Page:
Best Wood Species For Your Next Exterior Projects
To choose the best type of wood for your projects, you must know the different types of wood available. Some wood species have particularly interesting properties for outdoor work including wall cladding, structure, flooring, paneling, and much more. Here are some examples of wood species to use for your outdoor projects.
Perfect Wood Species for Outdoor Use
When it comes to outdoor projects, there are a few wood species that should be looked at first. These wood types are ideal for different projects and have a variety of characteristics that will work for many different uses. Here are some of the most popular wood species for outdoor use:
Tamarack (Larix Laricina) For Its Ease
This softwood species belongs to the Pinaceae family. It is coarse-textured and spiral-grained, and a little oily, making the touch somewhat waxy. It also has a good resistance to bending and compression due to its denseness as well as a high level of elasticity often comparable to that of hardwoods. This makes it perfect for structural applications.
Furthermore, tamarack is easy to saw and dry, though drying takes a bit of time. It is noted for loosening its needless during autumn, making it easier to distinguish during the winter and can be found almost anywhere in Canada. It also grows in association with black spruce, aspen, birch and balsam fir and is rot-proof. Differences in color between its earlywood and darker toned latewood create a picturesque striped pattern that’s easy on your eyes. One of the more top quality, beautiful types of wood out there, it is ideal for patios and deck furniture, as well as garden furniture.
White Cedar and Red Cedar for Quebec’s Climate
One of the more inexpensive types of wood, white cedar has a high resistance level to rot and insects due to its special oils. No matter if it’s snowing, frigid or extremely warm, white cedar is considered one of the most decay-resistant trees across North America. This makes it highly desirable in environmentally sensitive areas like waterfronts and so on.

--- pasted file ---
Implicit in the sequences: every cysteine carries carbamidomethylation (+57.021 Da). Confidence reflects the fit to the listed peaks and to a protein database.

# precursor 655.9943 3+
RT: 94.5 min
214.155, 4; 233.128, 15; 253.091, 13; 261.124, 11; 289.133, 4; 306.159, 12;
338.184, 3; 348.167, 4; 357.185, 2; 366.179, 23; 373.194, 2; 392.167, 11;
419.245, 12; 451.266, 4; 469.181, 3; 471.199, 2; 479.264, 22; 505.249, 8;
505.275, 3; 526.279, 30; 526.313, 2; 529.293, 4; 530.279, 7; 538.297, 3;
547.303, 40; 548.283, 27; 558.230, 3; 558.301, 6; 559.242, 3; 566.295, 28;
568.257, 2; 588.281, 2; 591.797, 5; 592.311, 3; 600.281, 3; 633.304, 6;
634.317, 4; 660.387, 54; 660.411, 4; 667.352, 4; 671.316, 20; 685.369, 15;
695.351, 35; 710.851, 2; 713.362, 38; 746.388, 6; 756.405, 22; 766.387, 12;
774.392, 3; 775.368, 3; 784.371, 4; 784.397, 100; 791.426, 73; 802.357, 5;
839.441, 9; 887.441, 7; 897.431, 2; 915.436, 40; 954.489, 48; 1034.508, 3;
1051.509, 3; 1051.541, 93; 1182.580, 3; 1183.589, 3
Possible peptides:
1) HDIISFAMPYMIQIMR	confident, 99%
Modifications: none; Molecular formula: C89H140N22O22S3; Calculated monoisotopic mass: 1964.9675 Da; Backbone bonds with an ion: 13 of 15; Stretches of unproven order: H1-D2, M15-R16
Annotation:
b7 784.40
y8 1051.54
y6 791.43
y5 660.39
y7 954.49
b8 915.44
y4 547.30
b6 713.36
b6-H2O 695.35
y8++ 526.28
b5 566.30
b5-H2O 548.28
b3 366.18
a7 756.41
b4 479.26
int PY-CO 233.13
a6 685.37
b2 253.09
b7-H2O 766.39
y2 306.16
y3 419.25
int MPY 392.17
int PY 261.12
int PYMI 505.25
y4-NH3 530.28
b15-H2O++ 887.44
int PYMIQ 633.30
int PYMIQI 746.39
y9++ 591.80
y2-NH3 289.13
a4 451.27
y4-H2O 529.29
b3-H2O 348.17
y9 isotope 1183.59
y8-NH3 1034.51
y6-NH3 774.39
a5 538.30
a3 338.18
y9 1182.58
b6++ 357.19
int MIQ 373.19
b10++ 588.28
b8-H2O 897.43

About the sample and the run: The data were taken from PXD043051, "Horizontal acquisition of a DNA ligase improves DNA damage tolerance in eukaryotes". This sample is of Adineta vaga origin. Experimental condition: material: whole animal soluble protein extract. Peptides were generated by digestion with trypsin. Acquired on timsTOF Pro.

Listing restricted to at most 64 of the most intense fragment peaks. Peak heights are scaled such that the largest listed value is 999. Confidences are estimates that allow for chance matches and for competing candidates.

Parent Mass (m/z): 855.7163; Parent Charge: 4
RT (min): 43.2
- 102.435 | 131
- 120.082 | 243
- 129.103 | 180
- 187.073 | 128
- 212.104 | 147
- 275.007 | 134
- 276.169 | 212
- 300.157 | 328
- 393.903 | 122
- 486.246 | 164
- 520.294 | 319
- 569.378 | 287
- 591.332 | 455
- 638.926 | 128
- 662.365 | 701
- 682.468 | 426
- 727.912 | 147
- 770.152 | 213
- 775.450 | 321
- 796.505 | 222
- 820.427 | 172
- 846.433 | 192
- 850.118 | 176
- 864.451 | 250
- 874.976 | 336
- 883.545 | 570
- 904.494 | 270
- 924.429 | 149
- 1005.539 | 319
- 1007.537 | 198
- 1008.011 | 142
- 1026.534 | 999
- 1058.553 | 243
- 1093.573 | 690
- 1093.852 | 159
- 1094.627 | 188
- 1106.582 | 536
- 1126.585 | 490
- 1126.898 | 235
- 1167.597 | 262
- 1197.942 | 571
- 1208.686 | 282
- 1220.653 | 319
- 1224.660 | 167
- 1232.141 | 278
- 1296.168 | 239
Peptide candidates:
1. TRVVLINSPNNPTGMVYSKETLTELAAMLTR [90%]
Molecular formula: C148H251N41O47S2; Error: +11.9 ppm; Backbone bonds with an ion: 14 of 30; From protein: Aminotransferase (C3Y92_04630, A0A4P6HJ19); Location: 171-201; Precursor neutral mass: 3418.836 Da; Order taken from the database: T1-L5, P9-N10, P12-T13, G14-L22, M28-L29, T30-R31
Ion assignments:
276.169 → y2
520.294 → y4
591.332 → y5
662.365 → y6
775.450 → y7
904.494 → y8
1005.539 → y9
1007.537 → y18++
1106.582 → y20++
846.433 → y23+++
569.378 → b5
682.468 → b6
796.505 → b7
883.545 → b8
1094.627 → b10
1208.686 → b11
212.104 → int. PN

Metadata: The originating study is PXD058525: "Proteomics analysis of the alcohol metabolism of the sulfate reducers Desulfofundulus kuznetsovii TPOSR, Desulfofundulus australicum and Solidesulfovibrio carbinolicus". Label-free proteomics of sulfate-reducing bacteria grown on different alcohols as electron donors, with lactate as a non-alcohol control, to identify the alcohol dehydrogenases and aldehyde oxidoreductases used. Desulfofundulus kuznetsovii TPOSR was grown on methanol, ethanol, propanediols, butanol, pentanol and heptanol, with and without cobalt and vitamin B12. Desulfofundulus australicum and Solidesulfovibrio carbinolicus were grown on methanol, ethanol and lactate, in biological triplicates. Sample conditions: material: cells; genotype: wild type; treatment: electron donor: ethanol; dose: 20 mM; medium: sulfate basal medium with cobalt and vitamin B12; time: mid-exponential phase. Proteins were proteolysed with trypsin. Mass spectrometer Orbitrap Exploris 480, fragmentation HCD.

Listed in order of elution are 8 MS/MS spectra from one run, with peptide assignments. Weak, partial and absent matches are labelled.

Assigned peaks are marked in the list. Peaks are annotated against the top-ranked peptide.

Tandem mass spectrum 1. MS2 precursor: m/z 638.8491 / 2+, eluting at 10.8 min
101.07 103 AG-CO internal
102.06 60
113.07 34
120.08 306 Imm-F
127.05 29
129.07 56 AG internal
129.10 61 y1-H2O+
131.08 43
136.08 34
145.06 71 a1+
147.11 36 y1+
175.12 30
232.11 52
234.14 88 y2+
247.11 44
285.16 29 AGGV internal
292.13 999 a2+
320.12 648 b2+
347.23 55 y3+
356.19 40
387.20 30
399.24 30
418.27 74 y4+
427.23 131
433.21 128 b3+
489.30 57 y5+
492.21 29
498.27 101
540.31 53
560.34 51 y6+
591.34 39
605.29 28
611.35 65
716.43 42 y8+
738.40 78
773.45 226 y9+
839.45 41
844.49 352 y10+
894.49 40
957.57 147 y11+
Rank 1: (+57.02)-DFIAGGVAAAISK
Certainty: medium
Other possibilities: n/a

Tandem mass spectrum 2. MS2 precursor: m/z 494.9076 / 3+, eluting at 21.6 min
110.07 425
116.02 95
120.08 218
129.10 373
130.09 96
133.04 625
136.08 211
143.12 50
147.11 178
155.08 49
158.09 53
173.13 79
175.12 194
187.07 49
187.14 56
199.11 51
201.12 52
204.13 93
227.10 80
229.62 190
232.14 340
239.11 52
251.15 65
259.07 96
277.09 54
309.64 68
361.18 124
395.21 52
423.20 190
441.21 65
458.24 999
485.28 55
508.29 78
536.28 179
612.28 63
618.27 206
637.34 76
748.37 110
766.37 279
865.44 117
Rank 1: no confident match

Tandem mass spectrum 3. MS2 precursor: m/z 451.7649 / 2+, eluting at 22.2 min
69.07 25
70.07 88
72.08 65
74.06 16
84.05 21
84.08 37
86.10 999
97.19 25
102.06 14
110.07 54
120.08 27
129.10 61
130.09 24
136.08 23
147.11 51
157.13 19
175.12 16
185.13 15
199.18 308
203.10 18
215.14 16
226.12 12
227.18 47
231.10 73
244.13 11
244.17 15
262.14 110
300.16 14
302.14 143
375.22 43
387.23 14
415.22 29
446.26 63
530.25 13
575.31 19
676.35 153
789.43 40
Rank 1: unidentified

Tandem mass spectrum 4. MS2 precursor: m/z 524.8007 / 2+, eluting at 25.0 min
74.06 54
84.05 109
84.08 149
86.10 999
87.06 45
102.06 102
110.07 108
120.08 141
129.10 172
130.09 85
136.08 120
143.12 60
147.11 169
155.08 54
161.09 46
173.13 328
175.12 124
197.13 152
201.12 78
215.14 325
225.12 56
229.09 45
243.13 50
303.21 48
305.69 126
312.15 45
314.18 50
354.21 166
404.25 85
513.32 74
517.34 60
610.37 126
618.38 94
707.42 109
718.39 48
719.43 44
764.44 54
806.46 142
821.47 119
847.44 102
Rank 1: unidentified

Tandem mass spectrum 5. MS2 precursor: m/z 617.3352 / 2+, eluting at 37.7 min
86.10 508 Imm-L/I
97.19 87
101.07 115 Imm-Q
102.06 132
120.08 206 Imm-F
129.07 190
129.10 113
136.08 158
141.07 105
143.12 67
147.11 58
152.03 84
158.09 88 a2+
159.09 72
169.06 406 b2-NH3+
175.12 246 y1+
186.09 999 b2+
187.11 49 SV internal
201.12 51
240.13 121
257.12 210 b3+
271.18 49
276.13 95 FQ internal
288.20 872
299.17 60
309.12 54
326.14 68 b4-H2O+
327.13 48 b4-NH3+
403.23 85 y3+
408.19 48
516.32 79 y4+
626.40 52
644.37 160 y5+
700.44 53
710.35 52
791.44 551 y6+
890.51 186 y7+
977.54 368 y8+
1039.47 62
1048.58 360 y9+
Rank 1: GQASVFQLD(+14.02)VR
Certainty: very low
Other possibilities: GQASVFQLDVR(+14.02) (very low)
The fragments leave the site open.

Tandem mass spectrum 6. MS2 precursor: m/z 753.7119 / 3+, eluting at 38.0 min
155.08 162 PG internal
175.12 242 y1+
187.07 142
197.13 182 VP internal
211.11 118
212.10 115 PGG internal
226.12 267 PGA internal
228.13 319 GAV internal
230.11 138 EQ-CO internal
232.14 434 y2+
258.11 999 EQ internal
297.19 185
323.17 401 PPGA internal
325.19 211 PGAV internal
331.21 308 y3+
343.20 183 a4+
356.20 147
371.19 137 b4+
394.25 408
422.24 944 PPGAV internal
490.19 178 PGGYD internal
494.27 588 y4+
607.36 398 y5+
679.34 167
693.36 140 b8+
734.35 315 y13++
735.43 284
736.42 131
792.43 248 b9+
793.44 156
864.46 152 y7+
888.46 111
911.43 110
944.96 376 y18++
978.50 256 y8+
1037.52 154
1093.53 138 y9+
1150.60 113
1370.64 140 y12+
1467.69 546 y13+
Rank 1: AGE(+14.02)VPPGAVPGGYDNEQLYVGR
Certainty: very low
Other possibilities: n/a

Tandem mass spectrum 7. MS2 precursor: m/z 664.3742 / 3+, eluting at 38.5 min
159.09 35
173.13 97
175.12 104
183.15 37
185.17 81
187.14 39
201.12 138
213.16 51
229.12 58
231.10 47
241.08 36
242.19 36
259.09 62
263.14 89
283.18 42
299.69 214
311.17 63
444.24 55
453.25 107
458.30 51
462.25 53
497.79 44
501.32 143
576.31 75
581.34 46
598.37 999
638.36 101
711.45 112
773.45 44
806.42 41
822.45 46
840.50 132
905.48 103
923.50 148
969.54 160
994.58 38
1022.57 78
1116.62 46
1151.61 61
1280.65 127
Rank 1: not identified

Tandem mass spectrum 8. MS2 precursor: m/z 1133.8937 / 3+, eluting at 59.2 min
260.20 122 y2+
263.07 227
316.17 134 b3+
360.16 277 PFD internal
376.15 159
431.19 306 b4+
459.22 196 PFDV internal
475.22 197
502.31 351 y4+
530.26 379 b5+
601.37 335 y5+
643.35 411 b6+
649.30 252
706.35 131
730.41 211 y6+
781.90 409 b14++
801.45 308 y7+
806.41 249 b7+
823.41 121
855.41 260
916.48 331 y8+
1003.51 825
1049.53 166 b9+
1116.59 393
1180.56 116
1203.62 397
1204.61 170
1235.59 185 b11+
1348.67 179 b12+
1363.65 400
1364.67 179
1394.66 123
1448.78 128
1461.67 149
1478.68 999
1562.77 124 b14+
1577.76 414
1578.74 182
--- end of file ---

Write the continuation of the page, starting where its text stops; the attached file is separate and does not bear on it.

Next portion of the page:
This type of wood species is one of the lightest in Canada due to its microscopic air pockets, making it easy to handle. It is very adaptable to Quebec’s climate and has been for hundreds of years due to its durability and stability. White Cedar does require its fair share of maintenance as you must ensure its knots are solid and its appearance and functionality isn’t diminished. And, it is fragile. However, it is easy for you to cut and has minimal cracking or splitting. Furthermore, you can screw nails directly into the wood as opposed to having to drill a hole beforehand. The wood is oily, so it’s better to apply oil-based stain products.
Red cedar is even more resistant and stronger than its white counterpart while maintaining a pleasant odour and contains oils protecting it against rot like white cedar. It has a straight grain, with medium to coarse texture, and is quite colorful, with colors ranging from reddish cinnamon to mellow amber. White cedar can be left to weather naturally and it is firm enough to brave Quebec’s sometimes harsh conditions, however, red cedar turns black as it weathers, so it needs UV protection to keep its beautiful, rich color.
There is a debate between White Cedar vs Red cedar to determine which species is the best. You can look at it right here.
Spruce for Wall Coverings
Spruce is the most popular wood in Canada for construction due to its strength and durability. It also adds colour, has a straight grain with medium or fine texture, has solid rot resistance, and can be cut easily.
The red pine for its longevity
Red pine’s wood grain lends itself well to preservation treatments due to the thick rings of its sapwood and is straight. It is a recommended species due to its high strength and longevity.
You can use it outdoors in contact with soil, with strong qualities for appearance applications including exterior woodwork, garden tools, log houses, boards, and paneling. Its heartwood has colors ranging from light brown to reddish brown, while its sapwood is yellowish white. The tree itself can be used for construction, but you’ll get more value out of it by using it for boards and poles.
It glues and finishes well and works seamlessly with hand and machine tools, making it ideal for any wooden outdoor furniture you’re looking to build.
The hardest of softwoods, hemlock works best in humid environments for structures such as fences, wood bridge, flower boxes, and docks.
Docks require wooden components that can withstand bad weather. Due to its high resistance level against weather and humidity and the fact it is an open-pore wood, it offers stronger protection.
For permanent dock piles or dock cribs, stronger types of wood like hemlock are necessary, especially to protect against water and UV rays.
Once you have chosen the right kind of wood for your work, you just have to choose the right product to protect this wood. Find out by consulting our comparative guide on products to use for outdoor wood surfaces.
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